A growing number of devices are becoming the focus of security threats as the Internet of Things (IoT) becomes a reality. What is the Internet of Things? Essentially, we are moving into an era when it isn’t just computers that are connected to the Internet. Household appliances, security systems, home heating and lighting, and even cars are all becoming Internet-enabled. The grand vision is of a world where almost anything can be connected—hence the Internet of Things.

Exciting new developments are in the offing. A...

Symantec Analyst Relations | 22 Jan 2014 | 0 comments

As fans of Formula 1 eagerly await the new season, big changes are coming that will have a major impact on the sport. It’s something that Lotus F1 Team readily acknowledges will be a huge challenge. But they will be ready to take on whatever comes their way, they insist, just as their long-term partner Symantec is also embracing transformation throughout its business.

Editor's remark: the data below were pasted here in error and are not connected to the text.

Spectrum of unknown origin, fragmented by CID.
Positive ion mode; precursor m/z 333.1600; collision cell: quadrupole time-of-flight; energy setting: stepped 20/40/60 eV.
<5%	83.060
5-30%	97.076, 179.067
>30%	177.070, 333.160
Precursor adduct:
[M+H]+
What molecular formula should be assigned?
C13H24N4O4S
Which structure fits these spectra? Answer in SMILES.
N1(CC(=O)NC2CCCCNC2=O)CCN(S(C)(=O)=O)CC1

In fact, Lotus F1 Team sees itself and Symantec as being on something of a parallel journey, as they manage their rapidly altering business landscapes – very different, it might seem, yet driven by a common purpose: to be the best at what they do.

It is Symantec’s ability to achieve that goal, time and again, that has made Lotus F1 Team such a committed consumer and champion of its solutions. But first, back to those big changes in Formula 1. “For next season, the amount of fuel that can be used in a race is limited to 100kg, so none of the cars will have enough to finish the race,” Michael Taylor  ...

James Hanlon | 17 Jan 2014 | 0 comments